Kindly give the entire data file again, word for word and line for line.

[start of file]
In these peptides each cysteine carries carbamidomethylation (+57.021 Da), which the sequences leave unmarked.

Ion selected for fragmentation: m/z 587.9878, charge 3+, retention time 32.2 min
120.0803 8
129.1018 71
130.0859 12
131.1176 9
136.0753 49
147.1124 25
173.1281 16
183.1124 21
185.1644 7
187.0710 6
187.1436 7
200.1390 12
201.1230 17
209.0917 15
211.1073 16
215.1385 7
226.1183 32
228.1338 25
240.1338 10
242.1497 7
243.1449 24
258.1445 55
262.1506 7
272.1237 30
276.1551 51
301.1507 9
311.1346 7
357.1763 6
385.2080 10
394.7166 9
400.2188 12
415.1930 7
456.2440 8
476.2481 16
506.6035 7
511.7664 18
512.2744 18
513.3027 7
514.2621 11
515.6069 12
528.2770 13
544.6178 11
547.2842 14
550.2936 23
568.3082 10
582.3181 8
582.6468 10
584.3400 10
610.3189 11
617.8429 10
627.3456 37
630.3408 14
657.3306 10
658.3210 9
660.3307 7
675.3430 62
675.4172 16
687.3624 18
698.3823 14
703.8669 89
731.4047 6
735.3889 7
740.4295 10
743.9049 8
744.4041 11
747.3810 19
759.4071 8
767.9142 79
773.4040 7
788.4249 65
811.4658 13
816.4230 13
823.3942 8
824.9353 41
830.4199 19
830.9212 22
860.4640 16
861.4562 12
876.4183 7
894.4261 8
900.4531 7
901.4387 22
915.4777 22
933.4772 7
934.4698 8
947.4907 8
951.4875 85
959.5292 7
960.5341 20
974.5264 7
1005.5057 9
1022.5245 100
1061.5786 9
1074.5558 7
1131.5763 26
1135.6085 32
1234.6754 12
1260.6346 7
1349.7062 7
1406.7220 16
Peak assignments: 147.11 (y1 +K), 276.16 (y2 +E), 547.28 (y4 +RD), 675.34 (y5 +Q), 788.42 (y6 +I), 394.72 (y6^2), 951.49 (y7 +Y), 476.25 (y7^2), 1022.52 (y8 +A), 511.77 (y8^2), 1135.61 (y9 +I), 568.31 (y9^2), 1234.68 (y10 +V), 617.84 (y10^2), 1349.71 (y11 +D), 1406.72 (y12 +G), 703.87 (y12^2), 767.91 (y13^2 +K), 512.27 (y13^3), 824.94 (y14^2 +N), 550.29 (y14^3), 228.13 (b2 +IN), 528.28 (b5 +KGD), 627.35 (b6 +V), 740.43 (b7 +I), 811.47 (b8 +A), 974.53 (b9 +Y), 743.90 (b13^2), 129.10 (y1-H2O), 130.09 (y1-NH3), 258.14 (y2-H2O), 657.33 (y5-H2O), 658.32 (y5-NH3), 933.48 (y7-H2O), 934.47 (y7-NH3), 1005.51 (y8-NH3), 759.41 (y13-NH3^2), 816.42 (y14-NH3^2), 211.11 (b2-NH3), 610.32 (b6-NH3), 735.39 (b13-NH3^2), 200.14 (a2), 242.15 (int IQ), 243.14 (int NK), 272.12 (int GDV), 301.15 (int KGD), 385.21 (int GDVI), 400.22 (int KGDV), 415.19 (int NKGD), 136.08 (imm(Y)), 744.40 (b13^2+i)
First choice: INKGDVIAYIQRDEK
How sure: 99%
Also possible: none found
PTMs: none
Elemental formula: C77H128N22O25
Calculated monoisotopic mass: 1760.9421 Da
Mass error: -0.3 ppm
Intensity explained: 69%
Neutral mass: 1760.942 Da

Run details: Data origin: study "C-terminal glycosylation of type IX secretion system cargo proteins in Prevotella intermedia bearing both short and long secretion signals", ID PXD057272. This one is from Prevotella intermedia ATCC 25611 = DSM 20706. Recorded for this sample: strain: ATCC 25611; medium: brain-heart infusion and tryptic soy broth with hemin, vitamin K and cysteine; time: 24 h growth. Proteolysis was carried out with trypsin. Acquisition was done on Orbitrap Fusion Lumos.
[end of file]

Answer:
In these peptides each cysteine carries carbamidomethylation (+57.021 Da), which the sequences leave unmarked.

Ion selected for fragmentation: m/z 587.9878, charge 3+, retention time 32.2 min
120.0803 8
129.1018 71
130.0859 12
131.1176 9
136.0753 49
147.1124 25
173.1281 16
183.1124 21
185.1644 7
187.0710 6
187.1436 7
200.1390 12
201.1230 17
209.0917 15
211.1073 16
215.1385 7
226.1183 32
228.1338 25
240.1338 10
242.1497 7
243.1449 24
258.1445 55
262.1506 7
272.1237 30
276.1551 51
301.1507 9
311.1346 7
357.1763 6
385.2080 10
394.7166 9
400.2188 12
415.1930 7
456.2440 8
476.2481 16
506.6035 7
511.7664 18
512.2744 18
513.3027 7
514.2621 11
515.6069 12
528.2770 13
544.6178 11
547.2842 14
550.2936 23
568.3082 10
582.3181 8
582.6468 10
584.3400 10
610.3189 11
617.8429 10
627.3456 37
630.3408 14
657.3306 10
658.3210 9
660.3307 7
675.3430 62
675.4172 16
687.3624 18
698.3823 14
703.8669 89
731.4047 6
735.3889 7
740.4295 10
743.9049 8
744.4041 11
747.3810 19
759.4071 8
767.9142 79
773.4040 7
788.4249 65
811.4658 13
816.4230 13
823.3942 8
824.9353 41
830.4199 19
830.9212 22
860.4640 16
861.4562 12
876.4183 7
894.4261 8
900.4531 7
901.4387 22
915.4777 22
933.4772 7
934.4698 8
947.4907 8
951.4875 85
959.5292 7
960.5341 20
974.5264 7
1005.5057 9
1022.5245 100
1061.5786 9
1074.5558 7
1131.5763 26
1135.6085 32
1234.6754 12
1260.6346 7
1349.7062 7
1406.7220 16
Peak assignments: 147.11 (y1 +K), 276.16 (y2 +E), 547.28 (y4 +RD), 675.34 (y5 +Q), 788.42 (y6 +I), 394.72 (y6^2), 951.49 (y7 +Y), 476.25 (y7^2), 1022.52 (y8 +A), 511.77 (y8^2), 1135.61 (y9 +I), 568.31 (y9^2), 1234.68 (y10 +V), 617.84 (y10^2), 1349.71 (y11 +D), 1406.72 (y12 +G), 703.87 (y12^2), 767.91 (y13^2 +K), 512.27 (y13^3), 824.94 (y14^2 +N), 550.29 (y14^3), 228.13 (b2 +IN), 528.28 (b5 +KGD), 627.35 (b6 +V), 740.43 (b7 +I), 811.47 (b8 +A), 974.53 (b9 +Y), 743.90 (b13^2), 129.10 (y1-H2O), 130.09 (y1-NH3), 258.14 (y2-H2O), 657.33 (y5-H2O), 658.32 (y5-NH3), 933.48 (y7-H2O), 934.47 (y7-NH3), 1005.51 (y8-NH3), 759.41 (y13-NH3^2), 816.42 (y14-NH3^2), 211.11 (b2-NH3), 610.32 (b6-NH3), 735.39 (b13-NH3^2), 200.14 (a2), 242.15 (int IQ), 243.14 (int NK), 272.12 (int GDV), 301.15 (int KGD), 385.21 (int GDVI), 400.22 (int KGDV), 415.19 (int NKGD), 136.08 (imm(Y)), 744.40 (b13^2+i)
First choice: INKGDVIAYIQRDEK
How sure: 99%
Also possible: none found
PTMs: none
Elemental formula: C77H128N22O25
Calculated monoisotopic mass: 1760.9421 Da
Mass error: -0.3 ppm
Intensity explained: 69%
Neutral mass: 1760.942 Da

Run details: Data origin: study "C-terminal glycosylation of type IX secretion system cargo proteins in Prevotella intermedia bearing both short and long secretion signals", ID PXD057272. This one is from Prevotella intermedia ATCC 25611 = DSM 20706. Recorded for this sample: strain: ATCC 25611; medium: brain-heart infusion and tryptic soy broth with hemin, vitamin K and cysteine; time: 24 h growth. Proteolysis was carried out with trypsin. Acquisition was done on Orbitrap Fusion Lumos.